While interpreting a sentence, one must consider the intention with which a word is used and apply it in context with it. A restrictive interpretation cannot be forced on a huge group of people if the intention behind the use of such words was to be a broader meaning and if such a restrictive interpretation will result in inconvenience to large number of people. This was held by Hon’ble Shri Justice P. Sam Koshy in the case of Kamal Kishor Sahu and Anr. Vs. State of Chhattisgarh Through Secretary, School Education Department and Ors. [WPS No. 3657 of 2021] on the 16th of July 2021 before the Hon’ble High Court of Chhattisgarh at Bilaspur.
The brief facts of the case are, an advertisement was issued by the respondents for filling up of various posts of Teachers, Assistant Teachers, in the various subjects for the various schools in the State of Chhattisgarh. The petitioners also had applied for the post of Teacher (Biology). the respondent No.5-Mr. Keshav Vishwakarma also had applied for the said post of Teacher (Biology). Apart from the educational qualification required for the said post, the petitioners in the instant case had cleared the TET examination conducted by the State of Chhattisgarh, whereas the private respondent No.5 had cleared the CTET. Both of them having participated, the respondent No.5 has been found meritorious and after due process of selection, the offer of appointment has also been issued. The petitioners also were found meritorious, however their name stood lower in the order of merit and therefore they have been placed in the waiting list. The contention of the petitioners now in the present writ petition is that the recruitment Rules governing the field is the Chhattisgarh School Education Services (Educational and Administrative Cadre) 2019. Under the said Rules, it is specifically held that the candidates must have to pass the TET conducted by the appropriate government and according to the petitioners, the appropriate government in the instant case would be the State of Chhattisgarh and therefore it is only the candidate, who has cleared the TET examination conducted by the State of Chhattisgarh, who would be eligible for participation in the selection process from the aforementioned advertisement.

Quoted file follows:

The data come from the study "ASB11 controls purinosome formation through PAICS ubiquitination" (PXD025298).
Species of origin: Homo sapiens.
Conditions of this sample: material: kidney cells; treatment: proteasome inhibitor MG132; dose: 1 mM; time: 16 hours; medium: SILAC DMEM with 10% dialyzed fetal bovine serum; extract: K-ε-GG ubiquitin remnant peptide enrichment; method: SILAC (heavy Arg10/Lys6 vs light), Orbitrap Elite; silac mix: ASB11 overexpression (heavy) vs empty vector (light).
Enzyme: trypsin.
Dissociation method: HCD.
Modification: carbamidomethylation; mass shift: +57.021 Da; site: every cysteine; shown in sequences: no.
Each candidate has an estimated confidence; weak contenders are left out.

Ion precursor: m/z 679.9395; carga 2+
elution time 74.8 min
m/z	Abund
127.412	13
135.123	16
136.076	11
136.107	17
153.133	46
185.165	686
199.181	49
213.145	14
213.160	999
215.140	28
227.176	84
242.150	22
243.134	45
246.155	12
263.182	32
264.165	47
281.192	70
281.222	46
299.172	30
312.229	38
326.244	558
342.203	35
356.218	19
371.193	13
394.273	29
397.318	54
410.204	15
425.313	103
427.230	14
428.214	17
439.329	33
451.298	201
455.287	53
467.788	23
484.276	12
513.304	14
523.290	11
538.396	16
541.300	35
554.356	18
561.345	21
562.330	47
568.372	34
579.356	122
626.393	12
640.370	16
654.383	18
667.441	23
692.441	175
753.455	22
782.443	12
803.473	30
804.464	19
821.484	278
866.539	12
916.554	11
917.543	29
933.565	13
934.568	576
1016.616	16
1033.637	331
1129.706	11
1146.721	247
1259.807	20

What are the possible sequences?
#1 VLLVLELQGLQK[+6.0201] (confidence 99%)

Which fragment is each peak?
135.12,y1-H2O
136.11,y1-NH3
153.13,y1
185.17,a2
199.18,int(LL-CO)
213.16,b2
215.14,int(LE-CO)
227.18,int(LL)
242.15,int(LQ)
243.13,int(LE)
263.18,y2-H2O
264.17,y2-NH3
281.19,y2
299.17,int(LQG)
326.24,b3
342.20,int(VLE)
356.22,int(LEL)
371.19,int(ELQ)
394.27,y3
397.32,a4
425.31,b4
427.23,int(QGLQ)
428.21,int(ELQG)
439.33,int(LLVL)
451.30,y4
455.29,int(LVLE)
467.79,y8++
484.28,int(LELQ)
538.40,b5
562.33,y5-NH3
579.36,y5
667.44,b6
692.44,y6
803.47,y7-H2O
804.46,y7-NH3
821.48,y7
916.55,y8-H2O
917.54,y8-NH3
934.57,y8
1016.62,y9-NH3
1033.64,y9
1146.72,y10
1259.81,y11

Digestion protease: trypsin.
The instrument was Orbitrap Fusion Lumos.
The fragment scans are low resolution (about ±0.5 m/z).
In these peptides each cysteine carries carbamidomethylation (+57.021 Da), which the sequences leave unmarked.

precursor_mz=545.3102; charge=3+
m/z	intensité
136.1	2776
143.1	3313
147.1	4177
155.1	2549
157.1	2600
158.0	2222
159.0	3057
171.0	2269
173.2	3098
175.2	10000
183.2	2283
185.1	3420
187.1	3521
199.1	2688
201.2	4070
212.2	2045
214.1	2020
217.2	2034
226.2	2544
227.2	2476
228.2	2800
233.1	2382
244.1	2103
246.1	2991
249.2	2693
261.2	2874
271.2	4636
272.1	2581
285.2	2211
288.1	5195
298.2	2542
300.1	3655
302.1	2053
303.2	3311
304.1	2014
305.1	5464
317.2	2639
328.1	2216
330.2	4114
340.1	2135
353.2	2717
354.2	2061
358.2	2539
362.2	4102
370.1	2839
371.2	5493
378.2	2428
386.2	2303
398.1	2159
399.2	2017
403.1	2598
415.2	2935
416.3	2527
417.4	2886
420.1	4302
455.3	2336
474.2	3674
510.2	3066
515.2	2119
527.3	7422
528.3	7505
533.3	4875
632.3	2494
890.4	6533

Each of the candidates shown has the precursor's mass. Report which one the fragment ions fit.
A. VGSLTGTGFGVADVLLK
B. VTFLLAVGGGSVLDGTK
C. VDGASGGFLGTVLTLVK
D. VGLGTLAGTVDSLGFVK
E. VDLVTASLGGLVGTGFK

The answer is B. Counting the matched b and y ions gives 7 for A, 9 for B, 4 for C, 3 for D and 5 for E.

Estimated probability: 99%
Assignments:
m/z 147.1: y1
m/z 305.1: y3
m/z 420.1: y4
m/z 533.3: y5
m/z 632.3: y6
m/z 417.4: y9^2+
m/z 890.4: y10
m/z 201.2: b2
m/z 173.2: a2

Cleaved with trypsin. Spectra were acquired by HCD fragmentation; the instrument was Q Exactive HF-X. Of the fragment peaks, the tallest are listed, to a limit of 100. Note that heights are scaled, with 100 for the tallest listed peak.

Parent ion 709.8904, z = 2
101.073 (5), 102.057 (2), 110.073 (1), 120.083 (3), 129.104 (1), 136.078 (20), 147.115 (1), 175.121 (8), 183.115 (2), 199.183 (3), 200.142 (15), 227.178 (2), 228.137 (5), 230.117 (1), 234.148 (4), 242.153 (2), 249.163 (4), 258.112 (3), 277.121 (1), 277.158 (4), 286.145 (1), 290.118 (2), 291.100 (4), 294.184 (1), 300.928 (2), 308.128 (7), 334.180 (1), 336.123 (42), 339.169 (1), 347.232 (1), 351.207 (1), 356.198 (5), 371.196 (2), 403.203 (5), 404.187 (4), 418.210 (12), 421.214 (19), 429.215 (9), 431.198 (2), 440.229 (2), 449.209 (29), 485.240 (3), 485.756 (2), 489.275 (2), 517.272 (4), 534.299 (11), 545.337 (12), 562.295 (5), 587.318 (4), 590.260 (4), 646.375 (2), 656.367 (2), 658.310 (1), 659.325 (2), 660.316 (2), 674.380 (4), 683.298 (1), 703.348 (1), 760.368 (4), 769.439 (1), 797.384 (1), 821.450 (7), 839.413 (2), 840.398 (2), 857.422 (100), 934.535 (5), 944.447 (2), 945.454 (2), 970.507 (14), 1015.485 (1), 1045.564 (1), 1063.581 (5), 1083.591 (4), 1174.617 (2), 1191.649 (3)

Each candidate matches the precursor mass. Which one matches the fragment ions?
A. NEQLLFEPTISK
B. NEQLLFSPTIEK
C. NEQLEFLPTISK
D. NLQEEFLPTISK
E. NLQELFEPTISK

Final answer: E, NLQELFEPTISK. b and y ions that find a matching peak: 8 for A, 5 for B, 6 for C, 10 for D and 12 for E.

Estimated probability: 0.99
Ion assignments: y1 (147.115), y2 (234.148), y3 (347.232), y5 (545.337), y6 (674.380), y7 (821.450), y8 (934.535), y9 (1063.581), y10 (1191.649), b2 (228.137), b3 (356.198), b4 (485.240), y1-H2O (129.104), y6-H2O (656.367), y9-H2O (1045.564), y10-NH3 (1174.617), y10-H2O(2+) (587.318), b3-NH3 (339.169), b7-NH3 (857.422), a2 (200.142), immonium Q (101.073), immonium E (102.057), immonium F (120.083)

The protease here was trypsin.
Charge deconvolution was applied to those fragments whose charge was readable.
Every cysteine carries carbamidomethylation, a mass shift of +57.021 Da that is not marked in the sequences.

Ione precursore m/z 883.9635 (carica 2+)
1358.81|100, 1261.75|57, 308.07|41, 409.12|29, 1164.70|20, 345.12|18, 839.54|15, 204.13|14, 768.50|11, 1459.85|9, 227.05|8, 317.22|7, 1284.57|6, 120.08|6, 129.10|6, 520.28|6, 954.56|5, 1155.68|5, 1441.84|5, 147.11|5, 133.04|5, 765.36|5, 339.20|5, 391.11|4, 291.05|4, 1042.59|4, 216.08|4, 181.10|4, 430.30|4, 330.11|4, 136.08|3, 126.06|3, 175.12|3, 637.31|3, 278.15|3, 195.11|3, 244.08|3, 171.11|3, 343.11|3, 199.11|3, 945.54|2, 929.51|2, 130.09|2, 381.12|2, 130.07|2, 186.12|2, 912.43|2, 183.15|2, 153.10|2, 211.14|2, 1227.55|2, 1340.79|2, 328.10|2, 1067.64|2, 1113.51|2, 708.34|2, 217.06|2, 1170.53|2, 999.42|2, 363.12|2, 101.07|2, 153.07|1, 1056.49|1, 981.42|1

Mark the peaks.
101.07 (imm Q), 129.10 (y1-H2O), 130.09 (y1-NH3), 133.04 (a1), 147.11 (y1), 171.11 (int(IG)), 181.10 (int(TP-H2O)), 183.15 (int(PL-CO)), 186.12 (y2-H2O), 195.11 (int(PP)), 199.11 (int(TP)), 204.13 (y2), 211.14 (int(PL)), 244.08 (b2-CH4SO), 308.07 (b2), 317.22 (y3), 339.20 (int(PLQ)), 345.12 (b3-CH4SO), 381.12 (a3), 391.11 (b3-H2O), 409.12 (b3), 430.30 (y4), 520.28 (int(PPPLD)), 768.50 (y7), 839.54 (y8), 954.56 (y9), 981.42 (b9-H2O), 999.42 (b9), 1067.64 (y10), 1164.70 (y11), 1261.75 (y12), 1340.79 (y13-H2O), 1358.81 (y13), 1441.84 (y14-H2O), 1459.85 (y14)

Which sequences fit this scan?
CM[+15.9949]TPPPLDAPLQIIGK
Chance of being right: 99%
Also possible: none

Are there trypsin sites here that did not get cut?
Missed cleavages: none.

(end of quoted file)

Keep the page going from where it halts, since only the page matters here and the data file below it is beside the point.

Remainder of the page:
The counsel for the petitioner submits that, the very reference in the Rules of 2019 prescribing the requirement of TET conducted by the appropriate government itself means only the examination conducted by the State of Chhattisgarh and it cannot be that of any other agency or government. The counsel for the petitioners also drew the attention of the Court to the Right of Children to Free and Compulsory Education Act, 2009 for the purpose of determining the meaning of appropriate government under the respective Rules. However, the counsel for the state submitted that, he term ‘appropriate government’ in the Rules does not exclude the candidates who have cleared CTET. According to the State counsel, the requirement is that of a candidate having cleared the TET, which is conducted by an ‘appropriate government’ in accordance with the guidelines framed by the NCTE. According to the State counsel, neither the Rules of 2019, nor the advertisement anywhere restricts the candidates with CTET, from participating in the recruitment process, rather it is inclusive in the term ‘appropriate government’. As per the State counsel, the ‘appropriate government’ in the instant case refers to the authority conducting the examination, which would be either the State Government or the Central Government as the case may be. The only aspect, which needs consideration is ‘whether the examination has been conducted in terms of the guidelines framed by the NCTE. The State counsel submits that it is not the case of the petitioners that the CTET cleared by the petitioners is not in terms of the guidelines framed by the NCTE, thus there is no dispute that the petitioners are the qualified CTET candidates.